What is the purpose of all this, my reader? Has not the past pushed aside the noble-plebian issue? Upon considering the immediate reality, almost everything would say so. But what about the problem equality-inequality, which is more alive than ever in the false antithesis property-labor. And in this passage, Julio Diniz gives us the feeling that, given human nature as it is, property is born from labor as a flower blossoms from the stem. The hope of becoming an owner leads labor to the fullness of its impetus, to its total fertility, and to its heroic continuity.

With this hope, labor is like the waters of a river that flow happily and swiftly, rushes over rocks singing sweetly, swirls into foam, and finally reaches the sea. Without it, labor is like a river of heavy waters, flowing slowly and lazily, resigned to zigzagging caprices in order to avoid obstacles instead of overcoming them, overflowing here and there and flooding adjoining tracts, with waters that become stagnant and whose surface is covered by dead leaves and the endless, futile dancing of insects.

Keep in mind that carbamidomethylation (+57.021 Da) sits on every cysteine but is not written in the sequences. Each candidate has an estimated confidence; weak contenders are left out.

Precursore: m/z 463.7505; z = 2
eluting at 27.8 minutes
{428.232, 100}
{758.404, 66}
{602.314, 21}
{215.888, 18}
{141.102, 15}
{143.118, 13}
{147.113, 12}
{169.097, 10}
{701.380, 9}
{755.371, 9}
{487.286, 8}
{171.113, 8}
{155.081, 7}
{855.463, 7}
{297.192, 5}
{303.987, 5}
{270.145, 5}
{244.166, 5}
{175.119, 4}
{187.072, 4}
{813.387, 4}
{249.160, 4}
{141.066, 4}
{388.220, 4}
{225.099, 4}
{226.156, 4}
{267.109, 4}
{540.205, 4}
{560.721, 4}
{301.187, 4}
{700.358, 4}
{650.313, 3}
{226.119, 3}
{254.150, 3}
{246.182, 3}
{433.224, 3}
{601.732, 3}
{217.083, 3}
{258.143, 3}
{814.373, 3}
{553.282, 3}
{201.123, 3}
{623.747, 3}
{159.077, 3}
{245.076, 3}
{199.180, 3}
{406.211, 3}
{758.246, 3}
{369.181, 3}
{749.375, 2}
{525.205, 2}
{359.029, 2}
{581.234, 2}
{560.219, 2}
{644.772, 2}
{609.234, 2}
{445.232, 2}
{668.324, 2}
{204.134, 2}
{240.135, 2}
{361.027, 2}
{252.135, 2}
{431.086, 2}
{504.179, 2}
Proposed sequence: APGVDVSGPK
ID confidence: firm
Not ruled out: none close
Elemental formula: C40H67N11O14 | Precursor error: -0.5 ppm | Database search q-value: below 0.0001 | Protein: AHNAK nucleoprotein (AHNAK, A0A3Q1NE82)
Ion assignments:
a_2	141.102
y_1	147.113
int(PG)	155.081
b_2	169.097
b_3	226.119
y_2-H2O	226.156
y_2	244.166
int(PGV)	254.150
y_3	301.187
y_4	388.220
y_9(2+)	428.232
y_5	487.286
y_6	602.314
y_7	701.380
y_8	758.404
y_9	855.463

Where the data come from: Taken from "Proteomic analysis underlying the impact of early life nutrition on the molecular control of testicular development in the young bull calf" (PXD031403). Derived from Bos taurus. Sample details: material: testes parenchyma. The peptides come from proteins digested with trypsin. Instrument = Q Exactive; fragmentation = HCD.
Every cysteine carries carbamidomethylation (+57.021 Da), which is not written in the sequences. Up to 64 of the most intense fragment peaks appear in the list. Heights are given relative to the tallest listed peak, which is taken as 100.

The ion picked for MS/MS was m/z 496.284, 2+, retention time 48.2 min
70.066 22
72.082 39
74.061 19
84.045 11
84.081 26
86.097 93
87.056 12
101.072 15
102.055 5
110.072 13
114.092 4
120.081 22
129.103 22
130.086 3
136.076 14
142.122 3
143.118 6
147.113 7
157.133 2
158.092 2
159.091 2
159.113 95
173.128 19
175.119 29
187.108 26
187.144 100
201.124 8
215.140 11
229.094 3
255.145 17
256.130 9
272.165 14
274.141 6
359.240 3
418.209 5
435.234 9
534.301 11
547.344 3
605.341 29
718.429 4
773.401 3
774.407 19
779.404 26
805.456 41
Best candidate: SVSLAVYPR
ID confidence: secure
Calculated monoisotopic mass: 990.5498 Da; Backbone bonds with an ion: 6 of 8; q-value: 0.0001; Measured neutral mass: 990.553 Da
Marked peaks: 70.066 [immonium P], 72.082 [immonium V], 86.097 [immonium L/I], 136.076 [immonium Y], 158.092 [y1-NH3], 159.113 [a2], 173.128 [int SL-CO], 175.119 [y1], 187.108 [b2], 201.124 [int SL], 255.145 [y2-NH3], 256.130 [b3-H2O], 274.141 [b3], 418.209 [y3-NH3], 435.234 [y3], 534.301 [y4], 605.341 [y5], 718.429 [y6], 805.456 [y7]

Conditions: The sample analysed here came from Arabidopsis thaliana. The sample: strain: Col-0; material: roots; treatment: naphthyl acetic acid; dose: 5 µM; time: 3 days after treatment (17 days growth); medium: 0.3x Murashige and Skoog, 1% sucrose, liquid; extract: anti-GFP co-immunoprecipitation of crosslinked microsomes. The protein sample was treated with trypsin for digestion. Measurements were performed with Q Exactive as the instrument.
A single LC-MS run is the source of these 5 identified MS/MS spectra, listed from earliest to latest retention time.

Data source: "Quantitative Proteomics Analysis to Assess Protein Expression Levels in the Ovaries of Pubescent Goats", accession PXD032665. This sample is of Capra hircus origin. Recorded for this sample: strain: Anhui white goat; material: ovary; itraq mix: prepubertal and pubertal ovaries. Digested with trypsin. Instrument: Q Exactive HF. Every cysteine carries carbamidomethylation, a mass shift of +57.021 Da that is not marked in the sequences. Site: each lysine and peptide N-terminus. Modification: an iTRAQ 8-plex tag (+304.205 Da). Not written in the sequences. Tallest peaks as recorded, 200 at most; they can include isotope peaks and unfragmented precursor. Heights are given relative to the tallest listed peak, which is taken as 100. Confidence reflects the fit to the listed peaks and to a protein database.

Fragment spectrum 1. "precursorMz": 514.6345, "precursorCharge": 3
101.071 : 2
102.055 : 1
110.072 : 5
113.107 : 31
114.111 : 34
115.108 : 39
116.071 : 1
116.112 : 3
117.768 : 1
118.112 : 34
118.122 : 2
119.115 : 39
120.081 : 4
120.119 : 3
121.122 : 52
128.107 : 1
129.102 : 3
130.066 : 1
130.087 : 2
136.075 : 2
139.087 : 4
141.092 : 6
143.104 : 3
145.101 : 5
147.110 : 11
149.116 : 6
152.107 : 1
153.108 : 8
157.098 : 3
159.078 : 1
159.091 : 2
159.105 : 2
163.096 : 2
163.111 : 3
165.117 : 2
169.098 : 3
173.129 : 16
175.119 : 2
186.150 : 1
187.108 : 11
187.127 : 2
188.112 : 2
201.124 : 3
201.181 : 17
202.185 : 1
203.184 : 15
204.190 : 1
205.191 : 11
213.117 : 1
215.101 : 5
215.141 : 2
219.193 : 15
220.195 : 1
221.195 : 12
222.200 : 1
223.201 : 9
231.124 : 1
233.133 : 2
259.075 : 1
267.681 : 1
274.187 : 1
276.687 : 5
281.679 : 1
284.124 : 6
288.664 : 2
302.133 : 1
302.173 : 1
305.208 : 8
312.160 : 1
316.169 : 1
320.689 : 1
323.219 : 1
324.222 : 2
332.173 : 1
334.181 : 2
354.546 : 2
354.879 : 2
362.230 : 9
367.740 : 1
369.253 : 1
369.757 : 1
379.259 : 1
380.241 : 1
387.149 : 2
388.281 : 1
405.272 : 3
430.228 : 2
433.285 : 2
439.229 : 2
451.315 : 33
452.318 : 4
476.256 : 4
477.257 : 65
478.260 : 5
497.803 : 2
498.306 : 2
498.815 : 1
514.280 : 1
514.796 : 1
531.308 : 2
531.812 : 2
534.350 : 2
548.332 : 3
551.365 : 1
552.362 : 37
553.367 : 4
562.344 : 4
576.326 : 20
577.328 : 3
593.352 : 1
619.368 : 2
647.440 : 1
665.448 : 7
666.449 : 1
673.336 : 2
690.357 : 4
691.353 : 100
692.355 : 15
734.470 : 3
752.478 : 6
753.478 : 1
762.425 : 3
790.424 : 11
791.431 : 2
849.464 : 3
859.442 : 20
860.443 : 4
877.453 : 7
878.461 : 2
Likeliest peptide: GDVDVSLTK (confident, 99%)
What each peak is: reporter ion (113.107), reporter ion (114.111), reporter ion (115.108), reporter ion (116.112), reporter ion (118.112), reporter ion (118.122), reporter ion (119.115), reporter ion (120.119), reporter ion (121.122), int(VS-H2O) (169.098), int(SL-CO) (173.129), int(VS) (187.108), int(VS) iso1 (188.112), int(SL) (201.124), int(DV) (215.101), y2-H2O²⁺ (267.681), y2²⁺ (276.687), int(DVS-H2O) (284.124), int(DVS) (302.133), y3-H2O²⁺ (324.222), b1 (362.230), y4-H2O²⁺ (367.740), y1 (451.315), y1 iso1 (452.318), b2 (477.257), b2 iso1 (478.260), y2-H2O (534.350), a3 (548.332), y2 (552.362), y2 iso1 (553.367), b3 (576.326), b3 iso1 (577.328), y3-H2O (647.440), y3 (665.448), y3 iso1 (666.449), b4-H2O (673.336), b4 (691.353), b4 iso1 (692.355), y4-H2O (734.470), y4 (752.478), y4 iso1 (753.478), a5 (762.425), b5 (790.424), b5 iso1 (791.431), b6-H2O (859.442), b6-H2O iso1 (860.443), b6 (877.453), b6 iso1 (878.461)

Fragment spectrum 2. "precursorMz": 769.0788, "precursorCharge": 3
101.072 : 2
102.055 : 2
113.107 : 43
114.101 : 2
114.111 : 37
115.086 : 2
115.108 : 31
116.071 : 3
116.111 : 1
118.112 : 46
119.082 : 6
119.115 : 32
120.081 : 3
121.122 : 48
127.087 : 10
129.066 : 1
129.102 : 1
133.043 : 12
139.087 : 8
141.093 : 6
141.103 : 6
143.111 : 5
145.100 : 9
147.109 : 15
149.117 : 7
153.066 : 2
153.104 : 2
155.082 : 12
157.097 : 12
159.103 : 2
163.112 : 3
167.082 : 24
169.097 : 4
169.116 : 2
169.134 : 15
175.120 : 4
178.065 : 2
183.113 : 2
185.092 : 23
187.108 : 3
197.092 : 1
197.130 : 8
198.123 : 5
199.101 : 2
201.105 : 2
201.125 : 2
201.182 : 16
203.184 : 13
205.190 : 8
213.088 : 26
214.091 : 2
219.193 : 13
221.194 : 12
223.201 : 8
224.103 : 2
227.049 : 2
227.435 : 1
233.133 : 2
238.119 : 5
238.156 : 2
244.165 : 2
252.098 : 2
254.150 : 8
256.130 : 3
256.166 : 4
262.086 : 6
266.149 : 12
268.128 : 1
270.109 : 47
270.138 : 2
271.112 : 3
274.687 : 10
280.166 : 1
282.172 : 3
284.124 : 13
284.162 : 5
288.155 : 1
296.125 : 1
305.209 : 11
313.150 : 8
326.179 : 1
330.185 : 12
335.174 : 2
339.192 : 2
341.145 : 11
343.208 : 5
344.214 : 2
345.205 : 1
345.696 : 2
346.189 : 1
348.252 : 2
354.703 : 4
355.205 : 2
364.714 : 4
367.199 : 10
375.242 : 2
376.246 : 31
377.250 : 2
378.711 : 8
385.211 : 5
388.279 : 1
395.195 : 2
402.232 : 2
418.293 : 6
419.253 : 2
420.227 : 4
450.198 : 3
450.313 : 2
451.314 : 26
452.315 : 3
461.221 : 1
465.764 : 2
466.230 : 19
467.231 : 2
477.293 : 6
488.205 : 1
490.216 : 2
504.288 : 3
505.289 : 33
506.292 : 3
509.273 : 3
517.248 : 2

Legislation on labor is indispensable; it can be just, it can even be excellent. But if workers are given every possible right while social security and other taxes, levied in the name of social welfare, take away all possibility of savings, a brutal blow will have been dealt against the world of labor.

Adapted from the article published in the Folha de S.Paulo, March 12, 1982